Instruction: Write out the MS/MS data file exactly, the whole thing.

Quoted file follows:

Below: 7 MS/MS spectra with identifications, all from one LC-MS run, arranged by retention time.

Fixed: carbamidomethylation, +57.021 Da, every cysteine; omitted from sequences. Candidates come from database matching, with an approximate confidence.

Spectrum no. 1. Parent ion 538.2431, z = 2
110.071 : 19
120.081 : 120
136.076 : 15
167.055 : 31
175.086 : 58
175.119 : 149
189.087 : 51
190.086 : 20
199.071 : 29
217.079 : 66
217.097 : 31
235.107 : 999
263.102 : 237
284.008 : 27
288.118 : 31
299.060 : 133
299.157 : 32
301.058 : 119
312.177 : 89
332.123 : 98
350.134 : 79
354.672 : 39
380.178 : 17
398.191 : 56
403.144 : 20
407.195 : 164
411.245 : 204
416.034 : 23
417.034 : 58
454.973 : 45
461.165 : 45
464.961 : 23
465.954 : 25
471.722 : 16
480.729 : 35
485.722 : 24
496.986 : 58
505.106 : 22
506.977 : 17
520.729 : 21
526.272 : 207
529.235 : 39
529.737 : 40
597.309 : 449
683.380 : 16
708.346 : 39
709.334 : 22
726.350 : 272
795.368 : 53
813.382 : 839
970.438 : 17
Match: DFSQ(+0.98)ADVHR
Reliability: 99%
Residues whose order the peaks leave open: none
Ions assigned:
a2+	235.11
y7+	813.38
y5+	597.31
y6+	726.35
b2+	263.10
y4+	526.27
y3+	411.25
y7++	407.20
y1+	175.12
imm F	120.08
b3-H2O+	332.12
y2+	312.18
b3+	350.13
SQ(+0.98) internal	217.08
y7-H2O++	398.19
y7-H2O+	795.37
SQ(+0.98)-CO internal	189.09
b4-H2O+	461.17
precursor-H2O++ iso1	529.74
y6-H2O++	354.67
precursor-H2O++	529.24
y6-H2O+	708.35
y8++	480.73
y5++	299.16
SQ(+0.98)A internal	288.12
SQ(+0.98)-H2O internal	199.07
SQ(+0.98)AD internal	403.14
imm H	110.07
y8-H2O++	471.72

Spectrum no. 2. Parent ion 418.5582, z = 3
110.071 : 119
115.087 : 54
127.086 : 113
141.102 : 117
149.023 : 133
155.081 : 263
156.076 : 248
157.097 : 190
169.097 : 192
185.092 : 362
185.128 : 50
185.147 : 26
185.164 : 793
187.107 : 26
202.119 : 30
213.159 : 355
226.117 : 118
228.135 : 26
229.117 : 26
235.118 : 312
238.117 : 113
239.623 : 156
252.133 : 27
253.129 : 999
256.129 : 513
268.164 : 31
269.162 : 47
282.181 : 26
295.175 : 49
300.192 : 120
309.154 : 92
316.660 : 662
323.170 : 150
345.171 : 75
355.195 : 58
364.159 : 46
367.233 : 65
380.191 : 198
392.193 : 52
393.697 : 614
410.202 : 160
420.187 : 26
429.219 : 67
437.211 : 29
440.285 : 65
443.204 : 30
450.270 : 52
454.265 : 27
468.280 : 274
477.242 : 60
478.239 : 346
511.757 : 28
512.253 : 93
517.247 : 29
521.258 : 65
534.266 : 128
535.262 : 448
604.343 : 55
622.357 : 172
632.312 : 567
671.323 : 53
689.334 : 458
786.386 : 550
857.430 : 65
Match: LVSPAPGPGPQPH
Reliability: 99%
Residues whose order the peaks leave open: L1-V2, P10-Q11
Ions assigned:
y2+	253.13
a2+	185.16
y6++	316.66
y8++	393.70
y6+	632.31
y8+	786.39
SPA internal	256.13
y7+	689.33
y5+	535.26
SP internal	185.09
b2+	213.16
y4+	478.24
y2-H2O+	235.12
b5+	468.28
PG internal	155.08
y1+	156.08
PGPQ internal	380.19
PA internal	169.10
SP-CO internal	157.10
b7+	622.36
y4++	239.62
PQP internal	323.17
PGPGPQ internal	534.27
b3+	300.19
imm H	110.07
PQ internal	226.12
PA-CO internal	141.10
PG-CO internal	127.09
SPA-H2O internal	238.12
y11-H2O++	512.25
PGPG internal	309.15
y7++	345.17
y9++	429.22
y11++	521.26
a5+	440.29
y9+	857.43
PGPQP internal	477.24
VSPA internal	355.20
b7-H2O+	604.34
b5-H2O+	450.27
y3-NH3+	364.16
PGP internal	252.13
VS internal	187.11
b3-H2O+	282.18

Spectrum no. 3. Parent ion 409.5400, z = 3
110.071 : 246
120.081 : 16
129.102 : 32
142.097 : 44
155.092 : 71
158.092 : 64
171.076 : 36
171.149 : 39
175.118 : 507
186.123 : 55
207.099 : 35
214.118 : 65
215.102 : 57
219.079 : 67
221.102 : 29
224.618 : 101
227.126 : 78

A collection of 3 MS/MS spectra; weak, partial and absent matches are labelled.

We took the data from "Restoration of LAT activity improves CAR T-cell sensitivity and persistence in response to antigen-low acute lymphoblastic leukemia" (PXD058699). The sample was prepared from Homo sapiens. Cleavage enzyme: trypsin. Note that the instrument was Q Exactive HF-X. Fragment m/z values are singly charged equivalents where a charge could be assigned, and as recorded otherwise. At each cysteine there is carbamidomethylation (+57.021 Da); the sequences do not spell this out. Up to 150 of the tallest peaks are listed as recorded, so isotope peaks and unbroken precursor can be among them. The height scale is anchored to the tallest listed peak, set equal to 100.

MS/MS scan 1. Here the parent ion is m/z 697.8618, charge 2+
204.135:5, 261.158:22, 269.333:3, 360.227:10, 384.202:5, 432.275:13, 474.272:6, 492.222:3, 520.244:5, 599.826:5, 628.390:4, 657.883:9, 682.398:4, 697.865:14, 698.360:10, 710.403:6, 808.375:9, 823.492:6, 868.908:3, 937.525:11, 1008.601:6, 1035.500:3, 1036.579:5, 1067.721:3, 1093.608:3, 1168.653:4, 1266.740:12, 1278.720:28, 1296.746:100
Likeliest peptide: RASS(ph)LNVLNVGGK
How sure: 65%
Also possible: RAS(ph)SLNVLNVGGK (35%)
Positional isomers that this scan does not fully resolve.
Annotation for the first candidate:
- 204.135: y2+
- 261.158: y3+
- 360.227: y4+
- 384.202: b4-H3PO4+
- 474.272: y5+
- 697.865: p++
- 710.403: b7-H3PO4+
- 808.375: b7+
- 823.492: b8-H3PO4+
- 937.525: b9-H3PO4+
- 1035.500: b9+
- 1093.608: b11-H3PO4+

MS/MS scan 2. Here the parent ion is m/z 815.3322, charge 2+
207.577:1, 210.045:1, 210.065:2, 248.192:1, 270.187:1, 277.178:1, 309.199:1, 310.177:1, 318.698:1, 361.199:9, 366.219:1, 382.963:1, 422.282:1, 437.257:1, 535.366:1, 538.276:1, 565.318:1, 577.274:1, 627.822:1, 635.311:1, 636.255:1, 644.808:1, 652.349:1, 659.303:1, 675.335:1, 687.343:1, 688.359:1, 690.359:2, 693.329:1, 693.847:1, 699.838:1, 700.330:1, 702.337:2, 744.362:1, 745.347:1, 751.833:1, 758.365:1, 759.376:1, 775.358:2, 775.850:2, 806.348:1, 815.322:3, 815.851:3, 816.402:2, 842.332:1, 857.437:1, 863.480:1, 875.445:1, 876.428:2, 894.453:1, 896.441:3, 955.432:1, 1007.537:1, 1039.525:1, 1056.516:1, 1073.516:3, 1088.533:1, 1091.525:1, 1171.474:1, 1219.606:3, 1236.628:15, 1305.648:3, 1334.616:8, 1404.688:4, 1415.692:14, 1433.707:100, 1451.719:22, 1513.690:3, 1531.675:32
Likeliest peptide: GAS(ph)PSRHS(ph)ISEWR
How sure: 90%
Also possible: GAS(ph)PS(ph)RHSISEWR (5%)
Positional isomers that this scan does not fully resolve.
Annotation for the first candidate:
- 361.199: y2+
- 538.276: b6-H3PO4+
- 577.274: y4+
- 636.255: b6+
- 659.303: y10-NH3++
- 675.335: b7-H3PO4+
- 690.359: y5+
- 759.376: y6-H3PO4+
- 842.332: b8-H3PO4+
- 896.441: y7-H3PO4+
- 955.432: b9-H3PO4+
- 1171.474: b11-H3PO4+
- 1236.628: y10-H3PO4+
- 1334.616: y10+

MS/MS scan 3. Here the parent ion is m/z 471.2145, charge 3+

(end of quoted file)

Below: 7 MS/MS spectra with identifications, all from one LC-MS run, arranged by retention time.

Fixed: carbamidomethylation, +57.021 Da, every cysteine; omitted from sequences. Candidates come from database matching, with an approximate confidence.

Spectrum no. 1. Parent ion 538.2431, z = 2
110.071 : 19
120.081 : 120
136.076 : 15
167.055 : 31
175.086 : 58
175.119 : 149
189.087 : 51
190.086 : 20
199.071 : 29
217.079 : 66
217.097 : 31
235.107 : 999
263.102 : 237
284.008 : 27
288.118 : 31
299.060 : 133
299.157 : 32
301.058 : 119
312.177 : 89
332.123 : 98
350.134 : 79
354.672 : 39
380.178 : 17
398.191 : 56
403.144 : 20
407.195 : 164
411.245 : 204
416.034 : 23
417.034 : 58
454.973 : 45
461.165 : 45
464.961 : 23
465.954 : 25
471.722 : 16
480.729 : 35
485.722 : 24
496.986 : 58
505.106 : 22
506.977 : 17
520.729 : 21
526.272 : 207
529.235 : 39
529.737 : 40
597.309 : 449
683.380 : 16
708.346 : 39
709.334 : 22
726.350 : 272
795.368 : 53
813.382 : 839
970.438 : 17
Match: DFSQ(+0.98)ADVHR
Reliability: 99%
Residues whose order the peaks leave open: none
Ions assigned:
a2+	235.11
y7+	813.38
y5+	597.31
y6+	726.35
b2+	263.10
y4+	526.27
y3+	411.25
y7++	407.20
y1+	175.12
imm F	120.08
b3-H2O+	332.12
y2+	312.18
b3+	350.13
SQ(+0.98) internal	217.08
y7-H2O++	398.19
y7-H2O+	795.37
SQ(+0.98)-CO internal	189.09
b4-H2O+	461.17
precursor-H2O++ iso1	529.74
y6-H2O++	354.67
precursor-H2O++	529.24
y6-H2O+	708.35
y8++	480.73
y5++	299.16
SQ(+0.98)A internal	288.12
SQ(+0.98)-H2O internal	199.07
SQ(+0.98)AD internal	403.14
imm H	110.07
y8-H2O++	471.72

Spectrum no. 2. Parent ion 418.5582, z = 3
110.071 : 119
115.087 : 54
127.086 : 113
141.102 : 117
149.023 : 133
155.081 : 263
156.076 : 248
157.097 : 190
169.097 : 192
185.092 : 362
185.128 : 50
185.147 : 26
185.164 : 793
187.107 : 26
202.119 : 30
213.159 : 355
226.117 : 118
228.135 : 26
229.117 : 26
235.118 : 312
238.117 : 113
239.623 : 156
252.133 : 27
253.129 : 999
256.129 : 513
268.164 : 31
269.162 : 47
282.181 : 26
295.175 : 49
300.192 : 120
309.154 : 92
316.660 : 662
323.170 : 150
345.171 : 75
355.195 : 58
364.159 : 46
367.233 : 65
380.191 : 198
392.193 : 52
393.697 : 614
410.202 : 160
420.187 : 26
429.219 : 67
437.211 : 29
440.285 : 65
443.204 : 30
450.270 : 52
454.265 : 27
468.280 : 274
477.242 : 60
478.239 : 346
511.757 : 28
512.253 : 93
517.247 : 29
521.258 : 65
534.266 : 128
535.262 : 448
604.343 : 55
622.357 : 172
632.312 : 567
671.323 : 53
689.334 : 458
786.386 : 550
857.430 : 65
Match: LVSPAPGPGPQPH
Reliability: 99%
Residues whose order the peaks leave open: L1-V2, P10-Q11
Ions assigned:
y2+	253.13
a2+	185.16
y6++	316.66
y8++	393.70
y6+	632.31
y8+	786.39
SPA internal	256.13
y7+	689.33
y5+	535.26
SP internal	185.09
b2+	213.16
y4+	478.24
y2-H2O+	235.12
b5+	468.28
PG internal	155.08
y1+	156.08
PGPQ internal	380.19
PA internal	169.10
SP-CO internal	157.10
b7+	622.36
y4++	239.62
PQP internal	323.17
PGPGPQ internal	534.27
b3+	300.19
imm H	110.07
PQ internal	226.12
PA-CO internal	141.10
PG-CO internal	127.09
SPA-H2O internal	238.12
y11-H2O++	512.25
PGPG internal	309.15
y7++	345.17
y9++	429.22
y11++	521.26
a5+	440.29
y9+	857.43
PGPQP internal	477.24
VSPA internal	355.20
b7-H2O+	604.34
b5-H2O+	450.27
y3-NH3+	364.16
PGP internal	252.13
VS internal	187.11
b3-H2O+	282.18

Spectrum no. 3. Parent ion 409.5400, z = 3
110.071 : 246
120.081 : 16
129.102 : 32
142.097 : 44
155.092 : 71
158.092 : 64
171.076 : 36
171.149 : 39
175.118 : 507
186.123 : 55
207.099 : 35
214.118 : 65
215.102 : 57
219.079 : 67
221.102 : 29
224.618 : 101
227.126 : 78

A collection of 3 MS/MS spectra; weak, partial and absent matches are labelled.

We took the data from "Restoration of LAT activity improves CAR T-cell sensitivity and persistence in response to antigen-low acute lymphoblastic leukemia" (PXD058699). The sample was prepared from Homo sapiens. Cleavage enzyme: trypsin. Note that the instrument was Q Exactive HF-X. Fragment m/z values are singly charged equivalents where a charge could be assigned, and as recorded otherwise. At each cysteine there is carbamidomethylation (+57.021 Da); the sequences do not spell this out. Up to 150 of the tallest peaks are listed as recorded, so isotope peaks and unbroken precursor can be among them. The height scale is anchored to the tallest listed peak, set equal to 100.

MS/MS scan 1. Here the parent ion is m/z 697.8618, charge 2+
204.135:5, 261.158:22, 269.333:3, 360.227:10, 384.202:5, 432.275:13, 474.272:6, 492.222:3, 520.244:5, 599.826:5, 628.390:4, 657.883:9, 682.398:4, 697.865:14, 698.360:10, 710.403:6, 808.375:9, 823.492:6, 868.908:3, 937.525:11, 1008.601:6, 1035.500:3, 1036.579:5, 1067.721:3, 1093.608:3, 1168.653:4, 1266.740:12, 1278.720:28, 1296.746:100
Likeliest peptide: RASS(ph)LNVLNVGGK
How sure: 65%
Also possible: RAS(ph)SLNVLNVGGK (35%)
Positional isomers that this scan does not fully resolve.
Annotation for the first candidate:
- 204.135: y2+
- 261.158: y3+
- 360.227: y4+
- 384.202: b4-H3PO4+
- 474.272: y5+
- 697.865: p++
- 710.403: b7-H3PO4+
- 808.375: b7+
- 823.492: b8-H3PO4+
- 937.525: b9-H3PO4+
- 1035.500: b9+
- 1093.608: b11-H3PO4+

MS/MS scan 2. Here the parent ion is m/z 815.3322, charge 2+
207.577:1, 210.045:1, 210.065:2, 248.192:1, 270.187:1, 277.178:1, 309.199:1, 310.177:1, 318.698:1, 361.199:9, 366.219:1, 382.963:1, 422.282:1, 437.257:1, 535.366:1, 538.276:1, 565.318:1, 577.274:1, 627.822:1, 635.311:1, 636.255:1, 644.808:1, 652.349:1, 659.303:1, 675.335:1, 687.343:1, 688.359:1, 690.359:2, 693.329:1, 693.847:1, 699.838:1, 700.330:1, 702.337:2, 744.362:1, 745.347:1, 751.833:1, 758.365:1, 759.376:1, 775.358:2, 775.850:2, 806.348:1, 815.322:3, 815.851:3, 816.402:2, 842.332:1, 857.437:1, 863.480:1, 875.445:1, 876.428:2, 894.453:1, 896.441:3, 955.432:1, 1007.537:1, 1039.525:1, 1056.516:1, 1073.516:3, 1088.533:1, 1091.525:1, 1171.474:1, 1219.606:3, 1236.628:15, 1305.648:3, 1334.616:8, 1404.688:4, 1415.692:14, 1433.707:100, 1451.719:22, 1513.690:3, 1531.675:32
Likeliest peptide: GAS(ph)PSRHS(ph)ISEWR
How sure: 90%
Also possible: GAS(ph)PS(ph)RHSISEWR (5%)
Positional isomers that this scan does not fully resolve.
Annotation for the first candidate:
- 361.199: y2+
- 538.276: b6-H3PO4+
- 577.274: y4+
- 636.255: b6+
- 659.303: y10-NH3++
- 675.335: b7-H3PO4+
- 690.359: y5+
- 759.376: y6-H3PO4+
- 842.332: b8-H3PO4+
- 896.441: y7-H3PO4+
- 955.432: b9-H3PO4+
- 1171.474: b11-H3PO4+
- 1236.628: y10-H3PO4+
- 1334.616: y10+

MS/MS scan 3. Here the parent ion is m/z 471.2145, charge 3+